06:57 PM EDT 10/21/2013
Originally posted 05/18/2012 01:45PM
Although it was announced that Donna Summer's death on Thursday was due to cancer, in some quarters it was speculated that it may have been breast cancer.
That was not the case, her family says in a statment, giving the cause of death as lung cancer, while also clarifying that her cancer "was not related to smoking."
"Ms. Summer was a non-smoker," says the statement. "Obviously, numerous factors can be attributed to the cause of cancer in general, but any details regarding the diagnosis and subsequent treatment of Ms. Summer's case remain between her family and team of doctors."
Originally posted 05/17/2012 06:45PM
Following the sad news on Thursday that disco legend Donna Summer lost her battle with cancer, celebrity fans have expressed their appreciation for the singer.
"So shocking to hear about the passing of Donna Summer," Aretha Franklin said in a statement. "In the '70s, she reigned over the disco era and kept the disco jumping. Who will forget, 'Last Dance?' [She was] a fine performer and a very nice person."
Barbra Streisand said she was "shocked" to hear about the death of Summer, 63, who never let on to the public that she was so sick.
Originally posted 05/17/2012 01:00PM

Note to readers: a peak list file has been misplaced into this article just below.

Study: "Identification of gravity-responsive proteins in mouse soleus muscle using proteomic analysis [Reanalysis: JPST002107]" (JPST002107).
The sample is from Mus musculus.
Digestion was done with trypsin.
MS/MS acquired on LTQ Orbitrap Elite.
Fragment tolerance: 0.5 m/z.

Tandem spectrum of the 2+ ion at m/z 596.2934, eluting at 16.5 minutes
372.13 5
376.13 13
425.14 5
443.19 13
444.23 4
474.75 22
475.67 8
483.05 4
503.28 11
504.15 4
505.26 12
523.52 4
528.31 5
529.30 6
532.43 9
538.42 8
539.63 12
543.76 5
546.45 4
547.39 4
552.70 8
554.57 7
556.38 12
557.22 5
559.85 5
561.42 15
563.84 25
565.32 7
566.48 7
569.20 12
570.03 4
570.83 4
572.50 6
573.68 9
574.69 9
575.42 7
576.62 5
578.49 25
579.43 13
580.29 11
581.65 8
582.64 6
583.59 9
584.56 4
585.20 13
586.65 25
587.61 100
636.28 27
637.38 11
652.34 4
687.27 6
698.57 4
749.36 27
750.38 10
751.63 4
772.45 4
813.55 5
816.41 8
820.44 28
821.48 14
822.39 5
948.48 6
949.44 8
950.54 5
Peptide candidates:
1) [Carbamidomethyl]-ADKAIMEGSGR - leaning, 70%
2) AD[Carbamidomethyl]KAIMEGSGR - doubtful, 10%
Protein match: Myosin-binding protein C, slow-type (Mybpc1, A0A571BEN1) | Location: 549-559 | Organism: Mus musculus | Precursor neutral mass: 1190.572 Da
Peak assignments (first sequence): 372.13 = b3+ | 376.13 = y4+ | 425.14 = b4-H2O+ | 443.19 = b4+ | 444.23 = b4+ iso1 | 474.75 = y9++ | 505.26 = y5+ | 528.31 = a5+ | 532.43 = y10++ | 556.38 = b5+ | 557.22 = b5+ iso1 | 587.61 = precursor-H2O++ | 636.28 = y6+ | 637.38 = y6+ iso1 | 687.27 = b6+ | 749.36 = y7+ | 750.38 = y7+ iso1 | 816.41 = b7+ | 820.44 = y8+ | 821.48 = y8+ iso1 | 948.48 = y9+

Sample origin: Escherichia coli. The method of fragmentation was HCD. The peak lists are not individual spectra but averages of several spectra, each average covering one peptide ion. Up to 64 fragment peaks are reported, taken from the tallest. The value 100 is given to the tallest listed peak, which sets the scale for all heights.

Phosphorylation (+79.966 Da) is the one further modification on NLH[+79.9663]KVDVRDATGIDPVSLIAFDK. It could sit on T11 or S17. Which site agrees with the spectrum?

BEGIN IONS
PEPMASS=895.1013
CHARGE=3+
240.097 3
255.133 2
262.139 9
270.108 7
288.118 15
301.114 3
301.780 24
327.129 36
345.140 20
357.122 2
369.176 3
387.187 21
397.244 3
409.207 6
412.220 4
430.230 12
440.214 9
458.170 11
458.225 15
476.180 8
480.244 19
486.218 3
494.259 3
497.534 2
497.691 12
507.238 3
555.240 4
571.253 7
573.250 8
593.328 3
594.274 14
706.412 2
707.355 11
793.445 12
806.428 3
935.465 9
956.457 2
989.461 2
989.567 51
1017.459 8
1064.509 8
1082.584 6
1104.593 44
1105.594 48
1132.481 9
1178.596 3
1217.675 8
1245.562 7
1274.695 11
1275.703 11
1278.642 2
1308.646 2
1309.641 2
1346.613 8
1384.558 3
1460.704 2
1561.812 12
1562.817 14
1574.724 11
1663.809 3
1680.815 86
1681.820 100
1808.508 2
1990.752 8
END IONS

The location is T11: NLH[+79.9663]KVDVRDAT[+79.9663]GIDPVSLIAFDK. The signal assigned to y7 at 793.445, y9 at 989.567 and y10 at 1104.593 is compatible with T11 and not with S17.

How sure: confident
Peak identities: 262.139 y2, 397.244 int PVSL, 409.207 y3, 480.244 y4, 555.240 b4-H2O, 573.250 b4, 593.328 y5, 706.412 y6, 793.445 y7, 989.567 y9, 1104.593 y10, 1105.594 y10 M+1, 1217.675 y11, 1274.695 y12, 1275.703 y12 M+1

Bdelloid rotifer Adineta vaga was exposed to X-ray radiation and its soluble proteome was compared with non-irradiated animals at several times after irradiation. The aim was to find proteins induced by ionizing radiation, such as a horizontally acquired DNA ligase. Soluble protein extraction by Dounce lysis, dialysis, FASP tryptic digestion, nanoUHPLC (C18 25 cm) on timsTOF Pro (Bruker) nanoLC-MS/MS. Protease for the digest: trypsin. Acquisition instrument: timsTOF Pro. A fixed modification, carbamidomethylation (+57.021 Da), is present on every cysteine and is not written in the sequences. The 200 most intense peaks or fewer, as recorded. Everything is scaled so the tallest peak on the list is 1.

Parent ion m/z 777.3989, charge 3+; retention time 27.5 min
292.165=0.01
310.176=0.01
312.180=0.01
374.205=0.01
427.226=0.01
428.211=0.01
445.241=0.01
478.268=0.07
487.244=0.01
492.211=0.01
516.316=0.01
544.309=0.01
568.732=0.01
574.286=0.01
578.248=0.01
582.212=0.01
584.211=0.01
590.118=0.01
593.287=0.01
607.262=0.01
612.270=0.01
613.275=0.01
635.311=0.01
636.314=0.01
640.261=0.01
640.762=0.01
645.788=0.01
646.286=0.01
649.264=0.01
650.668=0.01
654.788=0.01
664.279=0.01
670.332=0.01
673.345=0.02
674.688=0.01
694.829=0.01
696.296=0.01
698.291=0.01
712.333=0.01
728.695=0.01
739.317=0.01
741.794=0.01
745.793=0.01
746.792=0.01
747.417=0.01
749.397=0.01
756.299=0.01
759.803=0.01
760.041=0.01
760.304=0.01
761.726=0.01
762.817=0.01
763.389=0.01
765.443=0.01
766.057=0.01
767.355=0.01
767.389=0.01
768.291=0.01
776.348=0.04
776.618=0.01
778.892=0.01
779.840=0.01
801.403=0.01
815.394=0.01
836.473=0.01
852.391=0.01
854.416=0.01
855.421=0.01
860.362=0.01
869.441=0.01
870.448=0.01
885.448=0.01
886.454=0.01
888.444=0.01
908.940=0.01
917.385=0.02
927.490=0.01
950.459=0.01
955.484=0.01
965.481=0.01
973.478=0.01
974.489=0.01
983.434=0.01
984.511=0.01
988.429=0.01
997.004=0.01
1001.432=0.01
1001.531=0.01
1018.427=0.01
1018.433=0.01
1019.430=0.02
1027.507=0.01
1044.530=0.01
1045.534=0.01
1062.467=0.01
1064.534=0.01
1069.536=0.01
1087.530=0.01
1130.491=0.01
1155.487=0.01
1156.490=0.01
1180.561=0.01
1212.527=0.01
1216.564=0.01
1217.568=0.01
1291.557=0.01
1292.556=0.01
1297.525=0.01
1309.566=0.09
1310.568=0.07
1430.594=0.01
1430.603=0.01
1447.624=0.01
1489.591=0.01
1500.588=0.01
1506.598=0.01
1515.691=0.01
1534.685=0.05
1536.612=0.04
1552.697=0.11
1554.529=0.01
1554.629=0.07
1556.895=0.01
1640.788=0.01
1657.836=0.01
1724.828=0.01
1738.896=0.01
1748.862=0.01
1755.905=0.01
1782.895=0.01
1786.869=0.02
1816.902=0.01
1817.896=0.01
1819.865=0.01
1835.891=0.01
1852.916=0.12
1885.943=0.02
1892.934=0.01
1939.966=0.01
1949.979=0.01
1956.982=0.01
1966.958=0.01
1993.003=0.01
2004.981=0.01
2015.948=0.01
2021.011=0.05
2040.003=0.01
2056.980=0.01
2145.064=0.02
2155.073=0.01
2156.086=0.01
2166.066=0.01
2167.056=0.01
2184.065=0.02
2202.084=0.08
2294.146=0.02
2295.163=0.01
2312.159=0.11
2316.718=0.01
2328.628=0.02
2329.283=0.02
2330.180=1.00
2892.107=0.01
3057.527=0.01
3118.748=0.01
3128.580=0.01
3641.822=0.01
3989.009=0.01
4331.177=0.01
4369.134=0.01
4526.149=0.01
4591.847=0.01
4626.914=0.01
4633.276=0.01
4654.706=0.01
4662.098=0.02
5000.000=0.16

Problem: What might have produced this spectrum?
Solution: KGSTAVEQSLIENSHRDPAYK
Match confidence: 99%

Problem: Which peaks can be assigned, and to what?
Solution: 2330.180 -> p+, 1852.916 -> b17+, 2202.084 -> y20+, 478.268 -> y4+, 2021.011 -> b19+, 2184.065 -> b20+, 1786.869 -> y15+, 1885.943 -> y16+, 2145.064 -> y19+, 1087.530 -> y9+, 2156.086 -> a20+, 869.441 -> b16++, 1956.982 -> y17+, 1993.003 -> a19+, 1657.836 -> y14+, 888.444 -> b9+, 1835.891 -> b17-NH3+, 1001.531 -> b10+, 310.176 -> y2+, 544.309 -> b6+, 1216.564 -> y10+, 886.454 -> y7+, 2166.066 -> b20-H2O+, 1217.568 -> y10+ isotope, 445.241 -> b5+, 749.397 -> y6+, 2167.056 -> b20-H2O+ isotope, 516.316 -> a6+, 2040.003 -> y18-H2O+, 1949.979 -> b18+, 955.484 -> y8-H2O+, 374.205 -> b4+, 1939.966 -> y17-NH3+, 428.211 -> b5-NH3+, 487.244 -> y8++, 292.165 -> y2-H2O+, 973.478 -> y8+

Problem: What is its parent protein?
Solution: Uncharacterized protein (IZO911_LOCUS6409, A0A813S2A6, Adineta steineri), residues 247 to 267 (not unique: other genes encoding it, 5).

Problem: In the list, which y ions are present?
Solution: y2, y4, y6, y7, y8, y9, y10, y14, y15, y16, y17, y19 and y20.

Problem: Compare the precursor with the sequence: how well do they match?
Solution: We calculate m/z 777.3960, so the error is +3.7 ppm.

From frisky anthems like "Bad Girls" and "Hot Stuff" to club anthem "Last Dance," Donna Summer provided the soundtrack to the '70s.
Now, PEOPLE honors the late singer, who died May 17 after a battle with cancer, with a Spotify playlist of her most memorable songs.
Originally posted 05/17/2012 12:10PM
Donna Summer, whose pulsating hits "I Feel Love," "Last Dance" and "MacArthur Park" provided the disco soundtrack for the 1970s, has died at age 63.
Her family confirmed Summer's death, saying in a statement that they "are at peace celebrating her extraordinary life and her continued legacy."
"Words truly can't express how much we appreciate your prayers and love for our family at this sensitive time," the statement continued.
A onetime backup singer for Three Dog Night, Summer, who was born LaDonna Gaines, hit the American charts with the sexually charged "Love to Love You Baby," released in 1975 amid controversy that it was too steamy for radio. The song gained popularity, though, and became a huge favorite in discotheques.
The five-time Grammy winner went on to release a string of dance-friendly songs whose overt sexuality clashed with Summer's strict Christian upbringing in a family of seven children in Boston.
"I Feel Love" became a top 10 single in 1977 and her disco interpretation of the ballad "MacArthur Park" in 1978 was her first number one song. "Last Dance" from the Thank God It's Friday soundtrack earned Summer her first Grammy.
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